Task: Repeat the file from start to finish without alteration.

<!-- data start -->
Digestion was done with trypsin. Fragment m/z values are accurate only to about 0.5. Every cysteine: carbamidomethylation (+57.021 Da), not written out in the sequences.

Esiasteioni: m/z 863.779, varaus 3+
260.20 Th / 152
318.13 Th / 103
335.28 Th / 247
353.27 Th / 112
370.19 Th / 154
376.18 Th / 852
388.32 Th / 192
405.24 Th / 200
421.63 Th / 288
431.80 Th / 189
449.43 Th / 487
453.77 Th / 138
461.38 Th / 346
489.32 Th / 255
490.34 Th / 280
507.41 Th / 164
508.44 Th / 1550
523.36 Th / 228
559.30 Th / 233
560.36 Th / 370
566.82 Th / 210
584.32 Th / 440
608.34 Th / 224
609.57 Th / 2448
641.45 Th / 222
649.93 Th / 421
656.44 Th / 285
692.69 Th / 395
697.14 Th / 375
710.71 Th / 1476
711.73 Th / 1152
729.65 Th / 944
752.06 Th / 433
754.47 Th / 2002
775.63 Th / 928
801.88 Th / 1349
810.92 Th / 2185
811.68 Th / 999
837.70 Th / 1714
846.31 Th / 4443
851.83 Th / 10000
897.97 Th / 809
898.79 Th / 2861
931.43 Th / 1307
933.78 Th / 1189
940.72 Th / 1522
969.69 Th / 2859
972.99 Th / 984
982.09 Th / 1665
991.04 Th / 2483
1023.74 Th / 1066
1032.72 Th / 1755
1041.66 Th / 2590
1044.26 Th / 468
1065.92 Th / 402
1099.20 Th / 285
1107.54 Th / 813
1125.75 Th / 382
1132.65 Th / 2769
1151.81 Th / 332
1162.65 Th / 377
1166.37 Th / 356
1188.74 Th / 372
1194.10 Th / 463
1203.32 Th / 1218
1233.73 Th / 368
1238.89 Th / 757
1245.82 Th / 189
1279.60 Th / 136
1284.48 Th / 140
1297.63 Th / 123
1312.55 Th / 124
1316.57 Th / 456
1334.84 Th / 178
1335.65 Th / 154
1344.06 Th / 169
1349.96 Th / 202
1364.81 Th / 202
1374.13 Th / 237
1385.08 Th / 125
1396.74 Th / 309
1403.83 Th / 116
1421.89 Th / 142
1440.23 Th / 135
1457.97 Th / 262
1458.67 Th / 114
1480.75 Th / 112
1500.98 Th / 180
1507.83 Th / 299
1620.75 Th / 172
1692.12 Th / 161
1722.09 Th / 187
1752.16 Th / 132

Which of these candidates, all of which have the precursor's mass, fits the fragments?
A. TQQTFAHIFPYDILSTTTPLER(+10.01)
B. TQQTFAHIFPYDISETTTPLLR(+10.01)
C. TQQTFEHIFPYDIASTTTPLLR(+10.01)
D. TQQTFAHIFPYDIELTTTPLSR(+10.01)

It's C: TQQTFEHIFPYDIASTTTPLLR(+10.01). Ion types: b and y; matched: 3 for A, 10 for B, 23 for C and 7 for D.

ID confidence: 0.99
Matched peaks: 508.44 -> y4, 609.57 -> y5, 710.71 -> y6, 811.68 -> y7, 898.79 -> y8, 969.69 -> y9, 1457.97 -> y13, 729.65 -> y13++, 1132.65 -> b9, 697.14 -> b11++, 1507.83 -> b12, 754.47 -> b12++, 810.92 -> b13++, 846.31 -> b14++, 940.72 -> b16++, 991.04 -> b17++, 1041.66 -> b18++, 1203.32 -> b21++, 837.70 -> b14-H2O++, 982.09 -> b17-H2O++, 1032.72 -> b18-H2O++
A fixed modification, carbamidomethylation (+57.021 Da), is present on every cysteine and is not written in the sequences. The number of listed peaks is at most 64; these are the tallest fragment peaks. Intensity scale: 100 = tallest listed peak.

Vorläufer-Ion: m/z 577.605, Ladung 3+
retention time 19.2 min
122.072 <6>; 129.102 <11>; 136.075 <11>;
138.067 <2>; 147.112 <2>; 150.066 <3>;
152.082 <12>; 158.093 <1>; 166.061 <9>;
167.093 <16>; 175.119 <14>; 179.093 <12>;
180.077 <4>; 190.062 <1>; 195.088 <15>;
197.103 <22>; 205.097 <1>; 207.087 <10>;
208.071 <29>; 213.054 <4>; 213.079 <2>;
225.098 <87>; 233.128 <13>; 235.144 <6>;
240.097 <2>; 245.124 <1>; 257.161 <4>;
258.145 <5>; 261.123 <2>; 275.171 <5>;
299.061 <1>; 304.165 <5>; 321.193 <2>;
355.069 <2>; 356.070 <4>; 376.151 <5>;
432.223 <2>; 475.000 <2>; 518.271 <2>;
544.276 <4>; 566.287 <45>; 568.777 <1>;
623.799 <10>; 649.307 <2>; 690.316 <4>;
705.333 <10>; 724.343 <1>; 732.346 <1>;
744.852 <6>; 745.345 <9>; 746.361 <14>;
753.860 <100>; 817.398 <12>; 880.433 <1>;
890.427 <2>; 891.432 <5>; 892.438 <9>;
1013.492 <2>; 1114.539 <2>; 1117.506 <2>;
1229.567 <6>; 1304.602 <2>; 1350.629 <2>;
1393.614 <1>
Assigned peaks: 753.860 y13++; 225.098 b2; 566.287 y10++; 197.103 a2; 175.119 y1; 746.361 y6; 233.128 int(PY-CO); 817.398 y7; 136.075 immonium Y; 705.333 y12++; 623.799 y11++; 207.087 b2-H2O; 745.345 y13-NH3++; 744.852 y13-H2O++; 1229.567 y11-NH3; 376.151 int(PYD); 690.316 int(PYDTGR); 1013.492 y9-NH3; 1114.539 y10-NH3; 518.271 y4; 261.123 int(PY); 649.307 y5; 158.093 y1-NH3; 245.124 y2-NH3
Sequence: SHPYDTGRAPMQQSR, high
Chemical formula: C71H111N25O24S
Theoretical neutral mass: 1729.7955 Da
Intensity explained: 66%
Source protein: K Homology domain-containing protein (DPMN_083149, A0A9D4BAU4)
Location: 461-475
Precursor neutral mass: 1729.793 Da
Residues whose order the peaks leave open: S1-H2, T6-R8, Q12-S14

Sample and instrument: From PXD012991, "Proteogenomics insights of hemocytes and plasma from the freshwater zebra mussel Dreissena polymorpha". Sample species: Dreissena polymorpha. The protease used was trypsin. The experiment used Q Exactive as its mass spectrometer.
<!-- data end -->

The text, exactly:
Digestion was done with trypsin. Fragment m/z values are accurate only to about 0.5. Every cysteine: carbamidomethylation (+57.021 Da), not written out in the sequences.

Esiasteioni: m/z 863.779, varaus 3+
260.20 Th / 152
318.13 Th / 103
335.28 Th / 247
353.27 Th / 112
370.19 Th / 154
376.18 Th / 852
388.32 Th / 192
405.24 Th / 200
421.63 Th / 288
431.80 Th / 189
449.43 Th / 487
453.77 Th / 138
461.38 Th / 346
489.32 Th / 255
490.34 Th / 280
507.41 Th / 164
508.44 Th / 1550
523.36 Th / 228
559.30 Th / 233
560.36 Th / 370
566.82 Th / 210
584.32 Th / 440
608.34 Th / 224
609.57 Th / 2448
641.45 Th / 222
649.93 Th / 421
656.44 Th / 285
692.69 Th / 395
697.14 Th / 375
710.71 Th / 1476
711.73 Th / 1152
729.65 Th / 944
752.06 Th / 433
754.47 Th / 2002
775.63 Th / 928
801.88 Th / 1349
810.92 Th / 2185
811.68 Th / 999
837.70 Th / 1714
846.31 Th / 4443
851.83 Th / 10000
897.97 Th / 809
898.79 Th / 2861
931.43 Th / 1307
933.78 Th / 1189
940.72 Th / 1522
969.69 Th / 2859
972.99 Th / 984
982.09 Th / 1665
991.04 Th / 2483
1023.74 Th / 1066
1032.72 Th / 1755
1041.66 Th / 2590
1044.26 Th / 468
1065.92 Th / 402
1099.20 Th / 285
1107.54 Th / 813
1125.75 Th / 382
1132.65 Th / 2769
1151.81 Th / 332
1162.65 Th / 377
1166.37 Th / 356
1188.74 Th / 372
1194.10 Th / 463
1203.32 Th / 1218
1233.73 Th / 368
1238.89 Th / 757
1245.82 Th / 189
1279.60 Th / 136
1284.48 Th / 140
1297.63 Th / 123
1312.55 Th / 124
1316.57 Th / 456
1334.84 Th / 178
1335.65 Th / 154
1344.06 Th / 169
1349.96 Th / 202
1364.81 Th / 202
1374.13 Th / 237
1385.08 Th / 125
1396.74 Th / 309
1403.83 Th / 116
1421.89 Th / 142
1440.23 Th / 135
1457.97 Th / 262
1458.67 Th / 114
1480.75 Th / 112
1500.98 Th / 180
1507.83 Th / 299
1620.75 Th / 172
1692.12 Th / 161
1722.09 Th / 187
1752.16 Th / 132

Which of these candidates, all of which have the precursor's mass, fits the fragments?
A. TQQTFAHIFPYDILSTTTPLER(+10.01)
B. TQQTFAHIFPYDISETTTPLLR(+10.01)
C. TQQTFEHIFPYDIASTTTPLLR(+10.01)
D. TQQTFAHIFPYDIELTTTPLSR(+10.01)

It's C: TQQTFEHIFPYDIASTTTPLLR(+10.01). Ion types: b and y; matched: 3 for A, 10 for B, 23 for C and 7 for D.

ID confidence: 0.99
Matched peaks: 508.44 -> y4, 609.57 -> y5, 710.71 -> y6, 811.68 -> y7, 898.79 -> y8, 969.69 -> y9, 1457.97 -> y13, 729.65 -> y13++, 1132.65 -> b9, 697.14 -> b11++, 1507.83 -> b12, 754.47 -> b12++, 810.92 -> b13++, 846.31 -> b14++, 940.72 -> b16++, 991.04 -> b17++, 1041.66 -> b18++, 1203.32 -> b21++, 837.70 -> b14-H2O++, 982.09 -> b17-H2O++, 1032.72 -> b18-H2O++
A fixed modification, carbamidomethylation (+57.021 Da), is present on every cysteine and is not written in the sequences. The number of listed peaks is at most 64; these are the tallest fragment peaks. Intensity scale: 100 = tallest listed peak.

Vorläufer-Ion: m/z 577.605, Ladung 3+
retention time 19.2 min
122.072 <6>; 129.102 <11>; 136.075 <11>;
138.067 <2>; 147.112 <2>; 150.066 <3>;
152.082 <12>; 158.093 <1>; 166.061 <9>;
167.093 <16>; 175.119 <14>; 179.093 <12>;
180.077 <4>; 190.062 <1>; 195.088 <15>;
197.103 <22>; 205.097 <1>; 207.087 <10>;
208.071 <29>; 213.054 <4>; 213.079 <2>;
225.098 <87>; 233.128 <13>; 235.144 <6>;
240.097 <2>; 245.124 <1>; 257.161 <4>;
258.145 <5>; 261.123 <2>; 275.171 <5>;
299.061 <1>; 304.165 <5>; 321.193 <2>;
355.069 <2>; 356.070 <4>; 376.151 <5>;
432.223 <2>; 475.000 <2>; 518.271 <2>;
544.276 <4>; 566.287 <45>; 568.777 <1>;
623.799 <10>; 649.307 <2>; 690.316 <4>;
705.333 <10>; 724.343 <1>; 732.346 <1>;
744.852 <6>; 745.345 <9>; 746.361 <14>;
753.860 <100>; 817.398 <12>; 880.433 <1>;
890.427 <2>; 891.432 <5>; 892.438 <9>;
1013.492 <2>; 1114.539 <2>; 1117.506 <2>;
1229.567 <6>; 1304.602 <2>; 1350.629 <2>;
1393.614 <1>
Assigned peaks: 753.860 y13++; 225.098 b2; 566.287 y10++; 197.103 a2; 175.119 y1; 746.361 y6; 233.128 int(PY-CO); 817.398 y7; 136.075 immonium Y; 705.333 y12++; 623.799 y11++; 207.087 b2-H2O; 745.345 y13-NH3++; 744.852 y13-H2O++; 1229.567 y11-NH3; 376.151 int(PYD); 690.316 int(PYDTGR); 1013.492 y9-NH3; 1114.539 y10-NH3; 518.271 y4; 261.123 int(PY); 649.307 y5; 158.093 y1-NH3; 245.124 y2-NH3
Sequence: SHPYDTGRAPMQQSR, high
Chemical formula: C71H111N25O24S
Theoretical neutral mass: 1729.7955 Da
Intensity explained: 66%
Source protein: K Homology domain-containing protein (DPMN_083149, A0A9D4BAU4)
Location: 461-475
Precursor neutral mass: 1729.793 Da
Residues whose order the peaks leave open: S1-H2, T6-R8, Q12-S14

Sample and instrument: From PXD012991, "Proteogenomics insights of hemocytes and plasma from the freshwater zebra mussel Dreissena polymorpha". Sample species: Dreissena polymorpha. The protease used was trypsin. The experiment used Q Exactive as its mass spectrometer.